The rules of Grand Prix organisation call for a minimum length of time of one week between events and this is to prevent the holding of major races on successive weekends. Because the British hold their Grande Epreuve on a Saturday and the rest of Europe on Sundays it is possible for the Dutch to organise their event at Zandvoort on the following weekend to the British, the gap being eight days. This allows both races to be held at good spectator times without transgressing the rules, but it does mean that racing teams have nothing like enough time to prepare properly for the Dutch event, especially if they have to return to Italy between the two events.
This too tight schedule probably had some influence on Ferrari giving Brands Hatch a miss, for although the race days are eight days apart the cars and mechanics have to be in Zandvoort by Thursday night, ready for first practice on Friday morning.
In spite of this rush and 18-hour working days for the workers in the teams there was a full and representative entry for the Dutch race. Bandini and Parkes were in the 12-cylinder Ferraris they had previously raced at Reims, modified as regards the rear suspension uprights. The new ones have extra lugs cast on them for different positions for the top radius arms. The windscreens had adjustable deflector vanes on the top, the cockpits were upholstered in black. The front lower wishbones had been plated and there were tubular guards around the back of the gearbox to protect the fuel pump, battery and ignition coils.
Team Lotus were still restricted to one 2-litre Coventry-Climax V8, which was in chassis R14 for Clark, and Arundell had R11, with side-exhaust BRM V8 engine and BRM gearbox. Gurney was still using a 2.7-litre Coventry-Climax 4-cylinder engine in his Eagle but reports on the V12 Gurney-Weslake engine become more enthusiastic at each emission. The BRM team of Graham Hill and Stewart was restricted to two cars, the 2-litre central-exhaust Tasman cars, which they must have found a bit frustrating. The H16-cylinder cars had been withdrawn for improvements to be made to the gearbox.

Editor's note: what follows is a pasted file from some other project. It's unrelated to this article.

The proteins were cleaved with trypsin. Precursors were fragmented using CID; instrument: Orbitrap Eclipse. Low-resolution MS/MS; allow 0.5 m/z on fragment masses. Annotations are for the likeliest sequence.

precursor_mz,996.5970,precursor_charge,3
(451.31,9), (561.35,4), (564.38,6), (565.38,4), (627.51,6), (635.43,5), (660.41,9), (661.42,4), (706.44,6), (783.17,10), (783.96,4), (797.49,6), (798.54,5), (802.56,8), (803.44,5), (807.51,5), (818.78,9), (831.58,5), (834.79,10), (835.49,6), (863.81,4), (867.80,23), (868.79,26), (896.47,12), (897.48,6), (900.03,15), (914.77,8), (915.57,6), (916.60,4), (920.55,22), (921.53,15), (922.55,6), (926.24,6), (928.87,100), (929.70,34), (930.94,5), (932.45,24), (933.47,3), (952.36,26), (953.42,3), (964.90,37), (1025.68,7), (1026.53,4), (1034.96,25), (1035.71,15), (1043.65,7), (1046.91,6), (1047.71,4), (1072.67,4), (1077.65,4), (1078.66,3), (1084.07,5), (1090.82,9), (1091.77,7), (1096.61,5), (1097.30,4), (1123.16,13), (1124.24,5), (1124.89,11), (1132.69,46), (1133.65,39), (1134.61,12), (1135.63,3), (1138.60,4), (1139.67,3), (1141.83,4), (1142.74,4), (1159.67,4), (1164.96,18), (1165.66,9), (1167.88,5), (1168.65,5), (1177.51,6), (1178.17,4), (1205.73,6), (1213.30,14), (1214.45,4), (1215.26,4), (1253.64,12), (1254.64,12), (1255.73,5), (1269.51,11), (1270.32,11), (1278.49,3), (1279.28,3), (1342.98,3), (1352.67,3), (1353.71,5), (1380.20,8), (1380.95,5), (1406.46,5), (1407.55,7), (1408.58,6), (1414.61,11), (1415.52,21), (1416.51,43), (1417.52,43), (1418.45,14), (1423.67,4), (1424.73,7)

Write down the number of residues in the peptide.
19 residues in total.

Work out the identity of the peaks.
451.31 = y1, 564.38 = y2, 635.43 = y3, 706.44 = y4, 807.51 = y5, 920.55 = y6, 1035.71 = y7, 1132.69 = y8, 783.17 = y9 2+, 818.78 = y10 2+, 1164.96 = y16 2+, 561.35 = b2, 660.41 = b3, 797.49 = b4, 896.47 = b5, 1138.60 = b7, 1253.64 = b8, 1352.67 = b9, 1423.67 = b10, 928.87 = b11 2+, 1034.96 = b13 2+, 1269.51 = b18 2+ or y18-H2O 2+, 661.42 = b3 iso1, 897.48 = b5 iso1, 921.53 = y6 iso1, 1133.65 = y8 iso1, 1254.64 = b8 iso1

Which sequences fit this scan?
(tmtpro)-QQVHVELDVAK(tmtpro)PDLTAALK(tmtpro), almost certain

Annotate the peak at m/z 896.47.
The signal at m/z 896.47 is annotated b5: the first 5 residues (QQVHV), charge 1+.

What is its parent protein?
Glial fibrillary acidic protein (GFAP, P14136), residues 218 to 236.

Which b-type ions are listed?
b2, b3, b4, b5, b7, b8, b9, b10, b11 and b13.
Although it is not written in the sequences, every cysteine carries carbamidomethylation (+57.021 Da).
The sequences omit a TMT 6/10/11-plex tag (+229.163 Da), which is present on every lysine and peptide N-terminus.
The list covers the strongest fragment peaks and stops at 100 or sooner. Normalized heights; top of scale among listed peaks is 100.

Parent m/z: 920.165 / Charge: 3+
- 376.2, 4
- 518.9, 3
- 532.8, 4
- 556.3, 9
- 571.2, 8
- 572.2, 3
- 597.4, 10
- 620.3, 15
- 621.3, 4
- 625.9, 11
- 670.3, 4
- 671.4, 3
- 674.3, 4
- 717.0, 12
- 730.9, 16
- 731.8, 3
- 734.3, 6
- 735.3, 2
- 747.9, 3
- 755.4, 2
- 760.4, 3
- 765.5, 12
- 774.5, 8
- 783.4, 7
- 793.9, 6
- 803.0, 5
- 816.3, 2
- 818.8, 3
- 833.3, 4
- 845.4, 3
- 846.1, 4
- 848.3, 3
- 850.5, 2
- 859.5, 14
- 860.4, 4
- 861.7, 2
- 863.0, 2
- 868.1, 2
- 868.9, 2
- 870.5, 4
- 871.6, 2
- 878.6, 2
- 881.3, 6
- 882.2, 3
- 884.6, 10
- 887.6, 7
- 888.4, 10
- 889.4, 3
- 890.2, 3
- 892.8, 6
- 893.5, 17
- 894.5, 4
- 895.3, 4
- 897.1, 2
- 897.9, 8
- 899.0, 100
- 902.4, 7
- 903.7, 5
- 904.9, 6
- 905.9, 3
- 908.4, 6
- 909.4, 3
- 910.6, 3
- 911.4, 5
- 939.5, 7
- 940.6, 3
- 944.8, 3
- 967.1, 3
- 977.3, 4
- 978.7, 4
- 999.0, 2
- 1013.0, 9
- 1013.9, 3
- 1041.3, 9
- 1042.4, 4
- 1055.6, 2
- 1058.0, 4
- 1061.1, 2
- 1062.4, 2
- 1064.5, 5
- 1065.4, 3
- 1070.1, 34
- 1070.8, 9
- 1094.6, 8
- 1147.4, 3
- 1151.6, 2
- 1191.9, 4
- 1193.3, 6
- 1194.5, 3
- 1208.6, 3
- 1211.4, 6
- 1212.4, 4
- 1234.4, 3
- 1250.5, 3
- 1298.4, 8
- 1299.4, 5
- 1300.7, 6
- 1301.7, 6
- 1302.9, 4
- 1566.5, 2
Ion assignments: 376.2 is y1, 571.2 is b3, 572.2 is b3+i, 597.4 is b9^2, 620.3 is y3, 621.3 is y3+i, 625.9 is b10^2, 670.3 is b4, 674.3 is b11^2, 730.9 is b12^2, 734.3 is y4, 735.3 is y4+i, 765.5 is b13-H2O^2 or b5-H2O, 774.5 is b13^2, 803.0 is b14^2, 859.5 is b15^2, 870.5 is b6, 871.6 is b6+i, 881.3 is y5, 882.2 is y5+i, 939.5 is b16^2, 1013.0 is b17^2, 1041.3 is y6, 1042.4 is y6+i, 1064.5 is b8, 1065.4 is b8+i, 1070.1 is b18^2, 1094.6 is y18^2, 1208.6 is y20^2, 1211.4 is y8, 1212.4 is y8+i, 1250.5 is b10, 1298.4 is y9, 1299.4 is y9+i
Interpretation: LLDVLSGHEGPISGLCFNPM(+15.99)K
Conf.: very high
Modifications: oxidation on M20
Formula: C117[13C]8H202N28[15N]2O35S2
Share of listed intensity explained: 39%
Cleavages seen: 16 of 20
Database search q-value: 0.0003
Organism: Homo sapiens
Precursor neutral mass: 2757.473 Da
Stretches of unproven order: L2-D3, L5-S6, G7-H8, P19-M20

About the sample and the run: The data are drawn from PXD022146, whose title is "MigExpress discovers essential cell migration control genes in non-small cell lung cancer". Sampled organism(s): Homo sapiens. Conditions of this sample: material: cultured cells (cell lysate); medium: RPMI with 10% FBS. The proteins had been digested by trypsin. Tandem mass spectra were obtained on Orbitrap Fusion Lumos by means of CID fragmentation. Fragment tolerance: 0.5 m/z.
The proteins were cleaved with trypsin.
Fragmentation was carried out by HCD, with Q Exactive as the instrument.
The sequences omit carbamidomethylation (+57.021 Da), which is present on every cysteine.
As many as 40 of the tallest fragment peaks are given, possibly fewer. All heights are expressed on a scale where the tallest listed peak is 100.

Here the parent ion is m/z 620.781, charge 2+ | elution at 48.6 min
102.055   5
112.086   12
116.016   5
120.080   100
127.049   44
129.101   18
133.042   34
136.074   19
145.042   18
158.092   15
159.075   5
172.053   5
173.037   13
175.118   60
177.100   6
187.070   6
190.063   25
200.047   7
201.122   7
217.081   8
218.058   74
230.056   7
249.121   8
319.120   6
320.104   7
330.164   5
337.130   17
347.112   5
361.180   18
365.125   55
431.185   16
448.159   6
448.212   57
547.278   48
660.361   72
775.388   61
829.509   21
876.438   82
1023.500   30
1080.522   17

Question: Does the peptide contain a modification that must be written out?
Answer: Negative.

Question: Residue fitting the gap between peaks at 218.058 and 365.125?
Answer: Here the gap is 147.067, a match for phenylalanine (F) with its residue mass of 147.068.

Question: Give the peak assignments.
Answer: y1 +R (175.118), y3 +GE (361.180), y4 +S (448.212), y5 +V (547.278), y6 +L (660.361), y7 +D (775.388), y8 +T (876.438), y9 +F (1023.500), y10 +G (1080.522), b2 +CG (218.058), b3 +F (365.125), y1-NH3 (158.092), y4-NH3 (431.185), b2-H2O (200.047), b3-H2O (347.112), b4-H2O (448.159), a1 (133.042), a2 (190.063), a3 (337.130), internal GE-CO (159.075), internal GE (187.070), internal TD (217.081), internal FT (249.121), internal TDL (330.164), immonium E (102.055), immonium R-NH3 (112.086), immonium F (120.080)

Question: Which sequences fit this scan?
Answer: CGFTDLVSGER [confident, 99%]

Jack Brabham and his happy team had the two Brabham-Repco V8 cars that were so successful at Brands Hatch, and the old 4-cylinder car “just in case”. Like the Ferrari team, the Brabham team was well organised and had no need to carry “excuses” with them, Brabham and Hulme had 3-litre cars and were ready to race them.
In contrast, the Cooper-Maserati team had sufficient cars and engines, but did not seem confident that they were organised for the Zandvoort circuit and had a programme of “tests” with them which they hoped to get through during practice, especially in order to get the cars to the liking of John Surtees, their new team leader; Rindt seemed happy enough. They had their three works cars, chassis 3, 6 and 7, the two latter cars having engines fitted with twin alternators in series to give the batteries a happier time.